Do fitness trackers really work?
The answer is yes - and no - and a lot depends on how you’re using them
Everyone seems to be wearing fitness trackers these days – you might even own one yourself. But, while some of them promise to improve your health by tracking everything from how many steps you take to what your sleep quality is like, the real question is, do they actually work?
The good news is that, while ‘health wearables ’, the label given to fitness, or activity trackers, are still relatively new in the technology industry, researchers have already started to put them through their paces. And the results make for interesting reading.
On the plus side
It seems that if you wear an activity tracker for a while, you’re more likely to move more. That’s according to a study published in 2015, which found that even though half of the relatively inactive overweight postmenopausal women they followed were wearing trackers, the women didn’t all nail their fitness goals completely, but they did do significantly more exercise each week compared with women who were wearing a standard pedometer only. And they took more than 700 extra steps a day on average , as well compared with the women wearing pedometers.
Wearing a tracker might also help you lose weight. A survey of Americans using a popular weight-loss app reported that they dropped more kilos once they paired the app with an activity tracker.
On the flip side
The main thing to know is that while activity trackers count some things, like how many steps you take, pretty accurately, research shows that they don’t necessarily perform as well when it comes to tracking other measures like sleep , or how many kilojoules you’ve burned, which can be out by as much as 15 per cent .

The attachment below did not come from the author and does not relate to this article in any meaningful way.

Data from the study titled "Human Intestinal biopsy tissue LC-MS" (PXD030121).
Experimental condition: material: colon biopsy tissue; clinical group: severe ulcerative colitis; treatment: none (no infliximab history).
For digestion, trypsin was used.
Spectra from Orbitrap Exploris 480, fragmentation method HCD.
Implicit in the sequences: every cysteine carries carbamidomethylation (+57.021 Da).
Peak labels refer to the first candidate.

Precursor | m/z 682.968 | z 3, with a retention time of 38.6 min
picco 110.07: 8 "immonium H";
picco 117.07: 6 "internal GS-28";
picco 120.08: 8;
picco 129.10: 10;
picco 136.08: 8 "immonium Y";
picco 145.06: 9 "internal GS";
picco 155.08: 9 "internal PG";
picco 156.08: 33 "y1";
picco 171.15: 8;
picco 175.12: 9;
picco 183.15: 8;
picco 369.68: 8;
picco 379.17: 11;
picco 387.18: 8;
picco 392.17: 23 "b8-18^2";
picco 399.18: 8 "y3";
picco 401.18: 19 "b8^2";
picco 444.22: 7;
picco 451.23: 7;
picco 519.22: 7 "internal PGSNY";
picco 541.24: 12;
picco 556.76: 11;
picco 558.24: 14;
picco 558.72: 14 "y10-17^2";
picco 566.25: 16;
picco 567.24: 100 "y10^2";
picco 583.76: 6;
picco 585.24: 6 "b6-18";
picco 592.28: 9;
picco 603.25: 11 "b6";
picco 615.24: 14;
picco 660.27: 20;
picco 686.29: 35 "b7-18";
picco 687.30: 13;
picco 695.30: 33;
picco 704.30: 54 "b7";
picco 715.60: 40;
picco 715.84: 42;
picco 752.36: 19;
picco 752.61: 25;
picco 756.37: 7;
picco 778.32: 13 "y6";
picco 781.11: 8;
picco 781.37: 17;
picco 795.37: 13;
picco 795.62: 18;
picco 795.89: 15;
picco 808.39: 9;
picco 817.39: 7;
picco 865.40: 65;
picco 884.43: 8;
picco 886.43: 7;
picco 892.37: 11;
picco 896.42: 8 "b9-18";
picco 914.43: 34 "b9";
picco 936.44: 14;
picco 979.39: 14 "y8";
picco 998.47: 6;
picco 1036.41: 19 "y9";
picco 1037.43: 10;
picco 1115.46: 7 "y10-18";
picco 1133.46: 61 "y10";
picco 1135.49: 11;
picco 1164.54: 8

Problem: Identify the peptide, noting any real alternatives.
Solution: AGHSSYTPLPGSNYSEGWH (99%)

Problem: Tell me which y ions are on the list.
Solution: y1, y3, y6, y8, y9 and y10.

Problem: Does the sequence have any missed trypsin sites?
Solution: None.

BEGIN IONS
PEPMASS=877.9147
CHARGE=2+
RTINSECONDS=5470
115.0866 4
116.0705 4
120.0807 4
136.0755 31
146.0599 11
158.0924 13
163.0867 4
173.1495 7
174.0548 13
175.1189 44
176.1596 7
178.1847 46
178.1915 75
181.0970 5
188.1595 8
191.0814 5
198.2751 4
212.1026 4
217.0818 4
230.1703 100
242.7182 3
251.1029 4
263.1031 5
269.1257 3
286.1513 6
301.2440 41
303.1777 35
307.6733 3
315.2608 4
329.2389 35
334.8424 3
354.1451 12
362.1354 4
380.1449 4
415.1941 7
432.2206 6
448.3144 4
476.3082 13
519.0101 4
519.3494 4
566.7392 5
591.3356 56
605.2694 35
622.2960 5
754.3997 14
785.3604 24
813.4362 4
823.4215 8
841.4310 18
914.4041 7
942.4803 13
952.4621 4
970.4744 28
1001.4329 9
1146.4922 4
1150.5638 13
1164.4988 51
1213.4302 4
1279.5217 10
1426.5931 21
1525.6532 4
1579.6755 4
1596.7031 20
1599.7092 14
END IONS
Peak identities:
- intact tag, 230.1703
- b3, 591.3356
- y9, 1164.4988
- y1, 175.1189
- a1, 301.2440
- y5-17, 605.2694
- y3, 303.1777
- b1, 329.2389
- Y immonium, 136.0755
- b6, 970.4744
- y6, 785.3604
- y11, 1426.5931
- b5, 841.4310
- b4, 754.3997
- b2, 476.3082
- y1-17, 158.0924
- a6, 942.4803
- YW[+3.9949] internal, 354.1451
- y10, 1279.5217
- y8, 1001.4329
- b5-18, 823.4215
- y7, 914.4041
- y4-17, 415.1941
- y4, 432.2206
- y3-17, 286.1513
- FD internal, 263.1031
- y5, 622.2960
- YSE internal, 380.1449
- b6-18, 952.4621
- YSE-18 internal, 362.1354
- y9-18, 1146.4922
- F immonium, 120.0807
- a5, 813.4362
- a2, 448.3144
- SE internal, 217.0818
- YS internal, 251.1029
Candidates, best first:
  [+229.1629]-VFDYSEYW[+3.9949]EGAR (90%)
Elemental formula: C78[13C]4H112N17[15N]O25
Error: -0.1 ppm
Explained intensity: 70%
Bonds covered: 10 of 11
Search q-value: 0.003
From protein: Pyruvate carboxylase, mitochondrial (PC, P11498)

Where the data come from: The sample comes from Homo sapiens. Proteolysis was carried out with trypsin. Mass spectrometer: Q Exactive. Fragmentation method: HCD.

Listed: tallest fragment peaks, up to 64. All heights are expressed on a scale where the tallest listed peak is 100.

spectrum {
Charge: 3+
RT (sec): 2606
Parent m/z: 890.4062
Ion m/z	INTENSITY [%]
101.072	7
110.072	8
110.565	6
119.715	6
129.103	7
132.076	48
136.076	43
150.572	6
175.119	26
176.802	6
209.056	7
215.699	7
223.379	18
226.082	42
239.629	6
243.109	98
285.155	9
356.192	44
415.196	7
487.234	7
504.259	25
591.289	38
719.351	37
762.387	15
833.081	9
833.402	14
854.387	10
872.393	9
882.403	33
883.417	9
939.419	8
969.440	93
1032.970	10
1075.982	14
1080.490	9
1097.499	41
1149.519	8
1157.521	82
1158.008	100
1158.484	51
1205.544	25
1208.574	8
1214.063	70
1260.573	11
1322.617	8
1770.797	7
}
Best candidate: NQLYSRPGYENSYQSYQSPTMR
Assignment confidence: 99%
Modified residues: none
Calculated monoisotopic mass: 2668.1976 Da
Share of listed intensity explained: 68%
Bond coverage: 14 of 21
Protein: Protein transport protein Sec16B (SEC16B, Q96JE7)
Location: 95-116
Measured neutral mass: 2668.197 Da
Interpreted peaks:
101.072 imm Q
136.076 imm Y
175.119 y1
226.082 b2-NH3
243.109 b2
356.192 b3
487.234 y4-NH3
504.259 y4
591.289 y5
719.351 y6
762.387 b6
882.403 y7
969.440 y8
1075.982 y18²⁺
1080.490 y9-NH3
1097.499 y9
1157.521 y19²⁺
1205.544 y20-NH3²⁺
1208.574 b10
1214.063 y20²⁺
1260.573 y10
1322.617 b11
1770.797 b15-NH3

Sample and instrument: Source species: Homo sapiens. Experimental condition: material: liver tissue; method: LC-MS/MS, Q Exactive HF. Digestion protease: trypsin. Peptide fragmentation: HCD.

Then there’s the old ‘less is more’ effect, with one US study finding that while devices that hit you with stats about your performance do encourage you to be more active, they can also make that physical activity seem less enjoyable .
And, if some studies are anything to go by, it seems like we’re also at risk of getting bored with these devices pretty quickly. On average, 1 in 3 Americans surveyed ditched their activity tracker after just six months .
How to make it work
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If you’ve got a fitness tracker, or are about to buy one, here’s how to help you get the most out of it.
Be consistent - Make sure you wear the tracker on the same wrist every day . But above all, make sure you wear it – it can’t do anything if it’s sitting on your bedside table.
Personalise it - Punch in your height and weight accurately when you first set up the device, and update the info as soon as your weight changes. And if your tracker features a function that allows you to calibrate the length of your walking stride, and lets you interact with the sleep function, do it. Those things may also help improve accuracy.
Check in - If the device you’ve got provides instant, real-time data about your activity levels by syncing automatically with a mobile app, use it – as often as possible. Research suggests doing that this may translate into helping motivate people to do more exercise.
Set realistic goals - And review them regularly. A 2016 study found that rather than striving for generic ‘fixed goals’ – like the 10,000 steps that a lot of activity trackers use as a starting position – tailoring your goals to suit your level of fitness, and updating them as you progress, can help you stick with your fitness program.
Be social - Most activity trackers allow you to share your achievements and progress via social media , and that can be a good strategy – as it can help you stay motivated.